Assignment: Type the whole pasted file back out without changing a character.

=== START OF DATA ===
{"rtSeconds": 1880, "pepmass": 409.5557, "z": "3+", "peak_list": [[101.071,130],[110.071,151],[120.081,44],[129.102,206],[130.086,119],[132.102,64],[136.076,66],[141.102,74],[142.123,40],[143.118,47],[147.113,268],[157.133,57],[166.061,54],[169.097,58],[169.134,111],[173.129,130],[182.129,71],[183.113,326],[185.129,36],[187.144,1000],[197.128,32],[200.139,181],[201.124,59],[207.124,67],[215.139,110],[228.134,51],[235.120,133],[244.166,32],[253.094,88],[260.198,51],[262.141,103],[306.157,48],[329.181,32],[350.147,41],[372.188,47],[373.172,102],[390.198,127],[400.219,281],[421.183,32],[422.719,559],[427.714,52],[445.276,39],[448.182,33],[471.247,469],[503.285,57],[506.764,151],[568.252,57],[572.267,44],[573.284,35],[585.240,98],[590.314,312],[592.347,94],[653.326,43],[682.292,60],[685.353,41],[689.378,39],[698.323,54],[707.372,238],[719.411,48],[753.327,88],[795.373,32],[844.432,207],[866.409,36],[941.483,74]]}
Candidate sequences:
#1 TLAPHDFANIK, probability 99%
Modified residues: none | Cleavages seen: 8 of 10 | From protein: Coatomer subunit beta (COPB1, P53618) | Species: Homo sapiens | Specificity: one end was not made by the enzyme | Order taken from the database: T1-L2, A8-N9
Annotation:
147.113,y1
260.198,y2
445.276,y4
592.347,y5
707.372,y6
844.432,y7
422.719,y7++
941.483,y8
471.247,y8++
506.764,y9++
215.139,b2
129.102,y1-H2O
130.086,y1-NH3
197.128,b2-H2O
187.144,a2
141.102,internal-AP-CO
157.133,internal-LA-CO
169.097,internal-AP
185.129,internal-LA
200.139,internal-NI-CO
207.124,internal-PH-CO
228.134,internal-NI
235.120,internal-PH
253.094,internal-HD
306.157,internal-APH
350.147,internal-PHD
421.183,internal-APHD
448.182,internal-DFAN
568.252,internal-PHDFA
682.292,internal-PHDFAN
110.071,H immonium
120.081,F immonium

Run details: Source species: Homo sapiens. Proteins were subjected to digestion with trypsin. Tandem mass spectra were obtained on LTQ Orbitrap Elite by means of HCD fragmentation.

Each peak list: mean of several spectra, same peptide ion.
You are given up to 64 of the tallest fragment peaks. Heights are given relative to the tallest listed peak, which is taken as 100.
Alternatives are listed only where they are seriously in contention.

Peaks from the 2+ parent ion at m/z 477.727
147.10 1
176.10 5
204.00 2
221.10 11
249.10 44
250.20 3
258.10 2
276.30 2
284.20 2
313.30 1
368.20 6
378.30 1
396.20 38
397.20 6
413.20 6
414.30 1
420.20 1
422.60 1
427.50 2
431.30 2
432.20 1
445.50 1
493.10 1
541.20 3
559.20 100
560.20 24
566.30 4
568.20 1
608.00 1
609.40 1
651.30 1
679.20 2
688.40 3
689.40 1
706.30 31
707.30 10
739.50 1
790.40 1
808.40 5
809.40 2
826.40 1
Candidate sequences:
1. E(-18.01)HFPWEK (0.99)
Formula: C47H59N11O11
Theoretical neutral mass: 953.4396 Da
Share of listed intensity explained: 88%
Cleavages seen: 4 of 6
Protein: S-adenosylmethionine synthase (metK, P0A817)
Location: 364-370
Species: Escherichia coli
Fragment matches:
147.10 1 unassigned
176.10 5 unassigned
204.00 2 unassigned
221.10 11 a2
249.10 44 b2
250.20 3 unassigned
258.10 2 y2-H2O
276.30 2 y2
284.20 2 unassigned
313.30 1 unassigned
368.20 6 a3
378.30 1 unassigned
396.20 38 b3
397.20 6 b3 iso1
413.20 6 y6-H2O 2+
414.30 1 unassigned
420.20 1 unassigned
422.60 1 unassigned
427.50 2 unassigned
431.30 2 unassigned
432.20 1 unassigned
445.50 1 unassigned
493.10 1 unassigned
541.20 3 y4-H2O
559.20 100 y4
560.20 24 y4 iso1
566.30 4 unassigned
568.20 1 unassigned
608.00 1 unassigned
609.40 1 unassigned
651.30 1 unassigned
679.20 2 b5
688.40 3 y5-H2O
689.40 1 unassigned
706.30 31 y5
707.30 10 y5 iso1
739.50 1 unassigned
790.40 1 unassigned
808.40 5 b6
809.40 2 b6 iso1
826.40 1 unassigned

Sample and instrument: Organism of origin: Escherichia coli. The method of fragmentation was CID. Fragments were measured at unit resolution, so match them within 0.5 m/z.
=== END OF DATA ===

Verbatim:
{"rtSeconds": 1880, "pepmass": 409.5557, "z": "3+", "peak_list": [[101.071,130],[110.071,151],[120.081,44],[129.102,206],[130.086,119],[132.102,64],[136.076,66],[141.102,74],[142.123,40],[143.118,47],[147.113,268],[157.133,57],[166.061,54],[169.097,58],[169.134,111],[173.129,130],[182.129,71],[183.113,326],[185.129,36],[187.144,1000],[197.128,32],[200.139,181],[201.124,59],[207.124,67],[215.139,110],[228.134,51],[235.120,133],[244.166,32],[253.094,88],[260.198,51],[262.141,103],[306.157,48],[329.181,32],[350.147,41],[372.188,47],[373.172,102],[390.198,127],[400.219,281],[421.183,32],[422.719,559],[427.714,52],[445.276,39],[448.182,33],[471.247,469],[503.285,57],[506.764,151],[568.252,57],[572.267,44],[573.284,35],[585.240,98],[590.314,312],[592.347,94],[653.326,43],[682.292,60],[685.353,41],[689.378,39],[698.323,54],[707.372,238],[719.411,48],[753.327,88],[795.373,32],[844.432,207],[866.409,36],[941.483,74]]}
Candidate sequences:
#1 TLAPHDFANIK, probability 99%
Modified residues: none | Cleavages seen: 8 of 10 | From protein: Coatomer subunit beta (COPB1, P53618) | Species: Homo sapiens | Specificity: one end was not made by the enzyme | Order taken from the database: T1-L2, A8-N9
Annotation:
147.113,y1
260.198,y2
445.276,y4
592.347,y5
707.372,y6
844.432,y7
422.719,y7++
941.483,y8
471.247,y8++
506.764,y9++
215.139,b2
129.102,y1-H2O
130.086,y1-NH3
197.128,b2-H2O
187.144,a2
141.102,internal-AP-CO
157.133,internal-LA-CO
169.097,internal-AP
185.129,internal-LA
200.139,internal-NI-CO
207.124,internal-PH-CO
228.134,internal-NI
235.120,internal-PH
253.094,internal-HD
306.157,internal-APH
350.147,internal-PHD
421.183,internal-APHD
448.182,internal-DFAN
568.252,internal-PHDFA
682.292,internal-PHDFAN
110.071,H immonium
120.081,F immonium

Run details: Source species: Homo sapiens. Proteins were subjected to digestion with trypsin. Tandem mass spectra were obtained on LTQ Orbitrap Elite by means of HCD fragmentation.

Each peak list: mean of several spectra, same peptide ion.
You are given up to 64 of the tallest fragment peaks. Heights are given relative to the tallest listed peak, which is taken as 100.
Alternatives are listed only where they are seriously in contention.

Peaks from the 2+ parent ion at m/z 477.727
147.10 1
176.10 5
204.00 2
221.10 11
249.10 44
250.20 3
258.10 2
276.30 2
284.20 2
313.30 1
368.20 6
378.30 1
396.20 38
397.20 6
413.20 6
414.30 1
420.20 1
422.60 1
427.50 2
431.30 2
432.20 1
445.50 1
493.10 1
541.20 3
559.20 100
560.20 24
566.30 4
568.20 1
608.00 1
609.40 1
651.30 1
679.20 2
688.40 3
689.40 1
706.30 31
707.30 10
739.50 1
790.40 1
808.40 5
809.40 2
826.40 1
Candidate sequences:
1. E(-18.01)HFPWEK (0.99)
Formula: C47H59N11O11
Theoretical neutral mass: 953.4396 Da
Share of listed intensity explained: 88%
Cleavages seen: 4 of 6
Protein: S-adenosylmethionine synthase (metK, P0A817)
Location: 364-370
Species: Escherichia coli
Fragment matches:
147.10 1 unassigned
176.10 5 unassigned
204.00 2 unassigned
221.10 11 a2
249.10 44 b2
250.20 3 unassigned
258.10 2 y2-H2O
276.30 2 y2
284.20 2 unassigned
313.30 1 unassigned
368.20 6 a3
378.30 1 unassigned
396.20 38 b3
397.20 6 b3 iso1
413.20 6 y6-H2O 2+
414.30 1 unassigned
420.20 1 unassigned
422.60 1 unassigned
427.50 2 unassigned
431.30 2 unassigned
432.20 1 unassigned
445.50 1 unassigned
493.10 1 unassigned
541.20 3 y4-H2O
559.20 100 y4
560.20 24 y4 iso1
566.30 4 unassigned
568.20 1 unassigned
608.00 1 unassigned
609.40 1 unassigned
651.30 1 unassigned
679.20 2 b5
688.40 3 y5-H2O
689.40 1 unassigned
706.30 31 y5
707.30 10 y5 iso1
739.50 1 unassigned
790.40 1 unassigned
808.40 5 b6
809.40 2 b6 iso1
826.40 1 unassigned

Sample and instrument: Organism of origin: Escherichia coli. The method of fragmentation was CID. Fragments were measured at unit resolution, so match them within 0.5 m/z.